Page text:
About the Author
Marc-Andre Seguin is the webmaster, “brains behind” and teacher on JazzGuitarLessons.net, the #1
online resource for learning how to play jazz guitar. He draws from his experience both as a professional
jazz guitarist and professional jazz teacher to help thousands of people from all around the world learn
the craft of jazz guitar.
Jazz guitar is one of the most fun and also most challenging styles to play on the instrument. It takes lots of rigorous study and there is always a new challenge so it really keeps things interesting. One question I am often asked is “Where do I begin?” In truth, you can play any jazz standard on guitar in one way or another, but here, I will discuss some of my favorite ones and I will talk about why they lend themselves to the instrument. You may encounter some arrangement challenges as well as key changes and modulations, but this will all serve to make you a better musician. I also encourage you to learn these tunes in different keys. This will make you come up with different arrangements to fit the instrument and it will also prepare you to play for a singer who might want the keys changed.
Autumn Leaves is often the first or one of the first tunes any aspiring jazz musician learns. It was composed in 1946 by French-Hungarian composer Joseph Kosma for the movie “Les Portes de la Nuit.” Harmonically, the tune is fairly easy, sticking mostly to the key of G minor – or E minor depending on which version you learn first. It has nice harmonic motion in 4ths which really lends itself to the guitar. The melody also lays out very nicely on the instrument, which is why I’m putting this one first on this list. This tune also gives you the opportunity to explore the famous ii V I progression as well as its minor counterpart. The minor ii V I is typically played as iim7b5, V7alt, and i. This presents a slew of challenges and it is a good idea to learn to tackle this early on.
Here, we have a standard jazz blues composed by Sonny Rollins. It is extremely important to really be able to play the blues form as a pretty large chunk of jazz standards are based on it one way or another. This particular tune does not really lend itself to “solo guitar” renditions, but with some ingenuity, I’m sure you could manage something! Either way, it’s a great tune to learn as it is often called on jam sessions. The jazz blues differs from a traditional blues in that there is a good bit of added harmony. There is also a iii vi ii V turnaround which is another good thing to get a handle on early in your playing career.
Next on the list, we have “Blue Bossa” composed by Kenny Dorham. This is another one of those tunes teachers often give to their students in introductory courses. For one, it offers the opportunity to play over a more Brazilian feel which gets you away from all the swing stuff for a bit. It is not a traditional bossa, but it’s a good start. This tune also presents the challenge of a key change for a short period of time, going from C minor to Db major. Key changes are everywhere in jazz, and it is important that you start tackling them as soon as you feel comfortable playing over one key.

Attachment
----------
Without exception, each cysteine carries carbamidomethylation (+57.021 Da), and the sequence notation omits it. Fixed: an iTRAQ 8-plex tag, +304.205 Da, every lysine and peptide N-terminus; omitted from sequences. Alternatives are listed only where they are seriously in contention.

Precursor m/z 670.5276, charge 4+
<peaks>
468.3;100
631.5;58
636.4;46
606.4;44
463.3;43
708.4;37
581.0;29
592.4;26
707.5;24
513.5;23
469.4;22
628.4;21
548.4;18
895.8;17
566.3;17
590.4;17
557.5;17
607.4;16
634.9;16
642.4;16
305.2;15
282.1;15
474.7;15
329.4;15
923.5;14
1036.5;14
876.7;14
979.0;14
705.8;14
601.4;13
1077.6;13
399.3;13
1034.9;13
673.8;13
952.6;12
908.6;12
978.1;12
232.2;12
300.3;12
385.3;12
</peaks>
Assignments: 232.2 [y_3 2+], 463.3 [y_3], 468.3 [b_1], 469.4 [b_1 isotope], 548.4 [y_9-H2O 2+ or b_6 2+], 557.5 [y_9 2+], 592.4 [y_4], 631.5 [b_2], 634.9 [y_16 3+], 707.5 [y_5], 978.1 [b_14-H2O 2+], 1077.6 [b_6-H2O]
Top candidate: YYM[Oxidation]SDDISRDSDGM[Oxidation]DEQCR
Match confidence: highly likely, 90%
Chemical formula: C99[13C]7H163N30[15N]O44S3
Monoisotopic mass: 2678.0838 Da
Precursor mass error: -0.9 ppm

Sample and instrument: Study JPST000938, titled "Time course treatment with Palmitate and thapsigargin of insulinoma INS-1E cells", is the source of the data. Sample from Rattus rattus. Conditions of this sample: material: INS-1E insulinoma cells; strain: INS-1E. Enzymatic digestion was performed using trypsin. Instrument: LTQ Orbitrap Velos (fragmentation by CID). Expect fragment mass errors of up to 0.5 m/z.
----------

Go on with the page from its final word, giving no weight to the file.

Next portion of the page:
Watermelon Man is an easy enough tune that is also good to have in your repertoire. The form is a 16-bar blues and it makes use of a funky-latin sort of groove, once again, getting you away from all the swing stuff. Harmonically, it is rather simply, presenting more or less the same types of challenges as your standard blues, but the 16-bar form gives you something interesting to play over which is that oscillating V to IV progression. This is easy to tackle in principle, but to really do it in a way that is consistently interesting is the real challenge. This turnaround also tends to fool the more novice players as they expect the turnaround to arrive sooner than it does. Of course, this is easily remedied by knowing and studying the form.
Last but not least, we have another classic Sonny Rollins tune, “Oleo.” The chords to this tune, like many, many others, are based on the classic Gershwin tune, “I’ve Got Rhythm.” Since you cannot copyright chords, only melodies, many musicians and composers over the years have written tunes over this form. Affectionately known as “Rhythm Changes”, the changes offer up the challenge of playing over the classic I vi ii V progression, a IV to minor IV modulation, and even cycling dominants in the bridge section. Being able to play over these changes is an essential and will prepare you for many of the challenges you will face as you learn more tunes and expand your repertoire. For example, the tune “All the Things You Are” also includes a IV to minor IV modulation as does the beginning of the popular standard, “Just Friends”. Playing over these changes is deceptively difficult, so make sure you give it its due attention!
To close, I would just like to point out that each tune presents its own set of challenges. Whether that is a wide-range melody, difficult changes, or a tough groove, there is always something to learn. Therefore, as a beginner – and even as an advanced player – you should spend a good chunk of your time learning different standards. When learning the tunes, make sure you learn the melody as well as the harmony. As guitar players, we are expected to be able to cover all the bases as our instrument can be used in a variety of different roles. In other words, you should be able to play single note solos, the melody, a solo arrangement, comp, and so on. This may seem like a lot, but once you get into the swing of things (pun intended), you will see that it gets easier and easier over time.